bridging casts when converting from a bridged Objective-C type to its
associated Swift value type (E.g., NSString -> String), but not the other
way around. This would improve the status quo somewhat, and would also
avoid breaking user code in a needless/painful fashion until we could get
better API annotations in place.

With the introduction of Objective-C generics last year, along with all of
the awesome improvements to API importing happening for Swift 3, I think
it’s time that we take another look at completing this work. Taking a look
back at last year’s “problematic” APIs, all of them now surface richer type
information when imported into Swift 3. As a result, the remaining implicit
bridging conversions now feel far less necessary, since Objective-C APIs
are now more commonly exposed in terms of their appropriate bridged Swift
value types. (For instance, in Swift 3, the above reference to attrs will
import as [String : AnyObject].)

I propose that we fully eliminate implicit bridging conversions in Swift 3.
This would mean that some users might have to introduce introduce a few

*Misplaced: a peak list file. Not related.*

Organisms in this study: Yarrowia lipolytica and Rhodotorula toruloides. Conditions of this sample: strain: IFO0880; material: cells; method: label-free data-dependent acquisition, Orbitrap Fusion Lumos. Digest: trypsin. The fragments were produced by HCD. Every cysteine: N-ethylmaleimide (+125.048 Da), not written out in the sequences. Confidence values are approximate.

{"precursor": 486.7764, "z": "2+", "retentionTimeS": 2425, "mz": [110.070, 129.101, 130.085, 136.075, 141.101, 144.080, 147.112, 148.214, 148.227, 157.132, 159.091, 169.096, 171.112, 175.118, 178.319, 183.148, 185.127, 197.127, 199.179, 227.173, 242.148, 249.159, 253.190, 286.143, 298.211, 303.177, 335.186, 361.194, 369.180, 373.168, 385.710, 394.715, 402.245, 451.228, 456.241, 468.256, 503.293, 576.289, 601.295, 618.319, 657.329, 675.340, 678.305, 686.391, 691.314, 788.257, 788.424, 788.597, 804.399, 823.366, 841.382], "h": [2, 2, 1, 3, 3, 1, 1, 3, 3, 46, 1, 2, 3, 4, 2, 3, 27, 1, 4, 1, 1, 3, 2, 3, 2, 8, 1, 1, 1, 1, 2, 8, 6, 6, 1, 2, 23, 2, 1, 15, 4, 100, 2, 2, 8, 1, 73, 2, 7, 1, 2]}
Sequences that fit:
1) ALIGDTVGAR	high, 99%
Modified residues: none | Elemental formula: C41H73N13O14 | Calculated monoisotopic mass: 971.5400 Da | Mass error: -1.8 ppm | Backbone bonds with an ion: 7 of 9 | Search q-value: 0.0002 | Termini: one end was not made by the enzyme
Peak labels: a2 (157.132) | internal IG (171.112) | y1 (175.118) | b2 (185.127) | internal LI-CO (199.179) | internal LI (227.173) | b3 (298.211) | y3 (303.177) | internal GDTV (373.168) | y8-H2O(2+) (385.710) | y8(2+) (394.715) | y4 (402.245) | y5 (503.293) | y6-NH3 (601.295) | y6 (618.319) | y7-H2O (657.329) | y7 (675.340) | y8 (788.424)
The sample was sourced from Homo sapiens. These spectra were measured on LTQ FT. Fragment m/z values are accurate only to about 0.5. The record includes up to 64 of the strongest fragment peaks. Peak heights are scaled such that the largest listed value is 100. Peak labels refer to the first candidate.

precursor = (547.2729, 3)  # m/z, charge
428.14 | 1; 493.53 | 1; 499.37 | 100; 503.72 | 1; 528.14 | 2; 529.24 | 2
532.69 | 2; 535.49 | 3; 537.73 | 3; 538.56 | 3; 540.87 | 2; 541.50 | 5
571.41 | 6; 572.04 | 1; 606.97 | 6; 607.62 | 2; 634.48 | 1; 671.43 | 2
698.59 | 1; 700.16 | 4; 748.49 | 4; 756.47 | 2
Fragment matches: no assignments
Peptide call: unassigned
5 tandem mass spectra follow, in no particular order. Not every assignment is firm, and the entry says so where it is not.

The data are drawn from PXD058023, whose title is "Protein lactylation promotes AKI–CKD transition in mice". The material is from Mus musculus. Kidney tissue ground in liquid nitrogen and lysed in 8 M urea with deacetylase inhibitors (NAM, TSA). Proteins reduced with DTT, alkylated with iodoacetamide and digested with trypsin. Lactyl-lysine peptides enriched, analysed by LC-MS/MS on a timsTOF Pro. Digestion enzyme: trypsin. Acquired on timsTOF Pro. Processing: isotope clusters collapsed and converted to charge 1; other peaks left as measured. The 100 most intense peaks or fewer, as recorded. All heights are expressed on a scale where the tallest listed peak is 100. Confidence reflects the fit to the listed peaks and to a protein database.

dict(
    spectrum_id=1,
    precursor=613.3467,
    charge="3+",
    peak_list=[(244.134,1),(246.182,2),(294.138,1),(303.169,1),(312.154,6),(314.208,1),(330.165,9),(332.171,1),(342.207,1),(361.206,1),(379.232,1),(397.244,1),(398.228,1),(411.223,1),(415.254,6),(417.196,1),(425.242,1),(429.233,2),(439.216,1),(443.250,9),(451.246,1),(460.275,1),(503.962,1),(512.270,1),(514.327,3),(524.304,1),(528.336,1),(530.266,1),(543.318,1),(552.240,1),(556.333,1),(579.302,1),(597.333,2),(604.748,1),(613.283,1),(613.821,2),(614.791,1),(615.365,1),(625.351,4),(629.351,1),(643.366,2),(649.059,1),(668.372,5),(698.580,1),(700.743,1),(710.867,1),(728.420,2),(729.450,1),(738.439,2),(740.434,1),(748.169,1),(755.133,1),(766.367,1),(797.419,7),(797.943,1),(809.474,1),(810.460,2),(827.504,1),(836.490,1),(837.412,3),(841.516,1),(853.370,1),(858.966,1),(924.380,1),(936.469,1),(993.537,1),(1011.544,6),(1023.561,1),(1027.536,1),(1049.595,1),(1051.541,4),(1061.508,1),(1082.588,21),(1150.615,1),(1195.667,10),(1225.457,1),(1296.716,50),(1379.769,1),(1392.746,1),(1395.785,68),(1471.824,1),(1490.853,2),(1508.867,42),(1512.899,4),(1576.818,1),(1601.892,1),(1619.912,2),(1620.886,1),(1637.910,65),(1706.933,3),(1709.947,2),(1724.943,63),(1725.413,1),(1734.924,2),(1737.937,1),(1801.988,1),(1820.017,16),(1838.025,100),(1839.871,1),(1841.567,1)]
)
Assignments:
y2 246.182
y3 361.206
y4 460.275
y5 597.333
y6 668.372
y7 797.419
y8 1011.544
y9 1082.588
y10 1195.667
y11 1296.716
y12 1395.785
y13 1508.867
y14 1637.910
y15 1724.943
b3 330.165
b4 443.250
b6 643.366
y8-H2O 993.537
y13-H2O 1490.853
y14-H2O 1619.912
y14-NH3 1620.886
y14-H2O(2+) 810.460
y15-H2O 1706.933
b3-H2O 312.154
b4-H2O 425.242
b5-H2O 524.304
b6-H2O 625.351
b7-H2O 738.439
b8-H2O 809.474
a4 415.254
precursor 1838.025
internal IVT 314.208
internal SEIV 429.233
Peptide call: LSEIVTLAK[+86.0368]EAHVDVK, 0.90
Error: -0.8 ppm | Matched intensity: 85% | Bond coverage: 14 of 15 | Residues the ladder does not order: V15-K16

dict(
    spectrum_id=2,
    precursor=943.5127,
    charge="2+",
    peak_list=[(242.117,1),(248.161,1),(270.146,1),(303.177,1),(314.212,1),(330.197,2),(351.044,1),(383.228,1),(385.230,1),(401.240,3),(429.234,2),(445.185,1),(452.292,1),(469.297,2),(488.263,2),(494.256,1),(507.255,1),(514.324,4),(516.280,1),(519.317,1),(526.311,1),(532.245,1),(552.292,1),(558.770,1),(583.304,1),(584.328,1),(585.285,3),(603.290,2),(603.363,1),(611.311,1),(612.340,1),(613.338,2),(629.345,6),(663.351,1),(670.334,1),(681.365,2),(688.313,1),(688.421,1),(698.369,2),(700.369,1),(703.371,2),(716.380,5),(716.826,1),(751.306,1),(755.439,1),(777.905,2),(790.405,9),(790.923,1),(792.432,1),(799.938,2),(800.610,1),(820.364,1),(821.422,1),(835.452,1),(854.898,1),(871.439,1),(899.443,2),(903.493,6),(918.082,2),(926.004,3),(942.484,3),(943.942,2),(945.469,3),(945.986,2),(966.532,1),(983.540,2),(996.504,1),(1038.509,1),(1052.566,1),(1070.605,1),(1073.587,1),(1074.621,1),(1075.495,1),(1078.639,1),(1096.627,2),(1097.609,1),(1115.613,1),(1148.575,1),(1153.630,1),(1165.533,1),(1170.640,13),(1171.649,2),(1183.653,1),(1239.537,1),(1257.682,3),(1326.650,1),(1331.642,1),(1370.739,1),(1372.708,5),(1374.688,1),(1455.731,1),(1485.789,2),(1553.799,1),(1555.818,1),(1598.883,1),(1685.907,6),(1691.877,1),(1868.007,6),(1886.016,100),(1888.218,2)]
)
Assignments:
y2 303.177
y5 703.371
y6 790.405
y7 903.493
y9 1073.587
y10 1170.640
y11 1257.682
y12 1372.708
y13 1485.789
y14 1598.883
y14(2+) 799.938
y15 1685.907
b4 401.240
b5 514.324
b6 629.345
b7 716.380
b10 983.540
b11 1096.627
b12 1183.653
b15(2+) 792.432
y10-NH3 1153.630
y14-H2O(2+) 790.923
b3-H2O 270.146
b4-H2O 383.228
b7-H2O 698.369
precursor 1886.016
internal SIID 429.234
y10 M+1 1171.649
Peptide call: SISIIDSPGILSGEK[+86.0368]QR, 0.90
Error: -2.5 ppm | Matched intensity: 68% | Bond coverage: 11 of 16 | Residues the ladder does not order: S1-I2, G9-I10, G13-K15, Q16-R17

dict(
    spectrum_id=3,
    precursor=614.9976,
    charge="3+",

more ‘as’ casts in their code, but we would remove another special case
from Swift's type system and be able to further simplify the compiler. If
anyone is curious and would like to take this model for a spin, I’ve pushed
an experimental branch that implements this proposed
change, inhibit-implicit-conversions.

Thoughts?

Thanks!
- Joe

_______________________________________________
swift-evolution mailing list
swift-evolution@swift.org
https://lists.swift.org/mailman/listinfo/swift-evolution


(TJ Usiyan) #6

+1 from me

···

On Tue, Apr 19, 2016 at 8:42 AM, Haravikk via swift-evolution < swift-evolution@swift.org> wrote:

+1 from me; I’ve been dealing with a lot of conversion and yet it’s still
pretty confusing largely because of the implicit conversions, it also goes
against (pure) Swift’s elegant yet strictly typed checking system.

On 19 Apr 2016, at 04:21, Joe Pamer via swift-evolution < > swift-evolution@swift.org> wrote:

Hi everyone,

Prior to Swift 1.2, conversions between bridged Swift value types and
their associated Objective-C types could be implicitly inferred in both
directions. For example, you could pass an NSString object to a function
expecting a String value, and vice versa.

In time we found this model to be less than perfect for a variety of
reasons:

   - Allowing implicit conversions between types that lack a subtype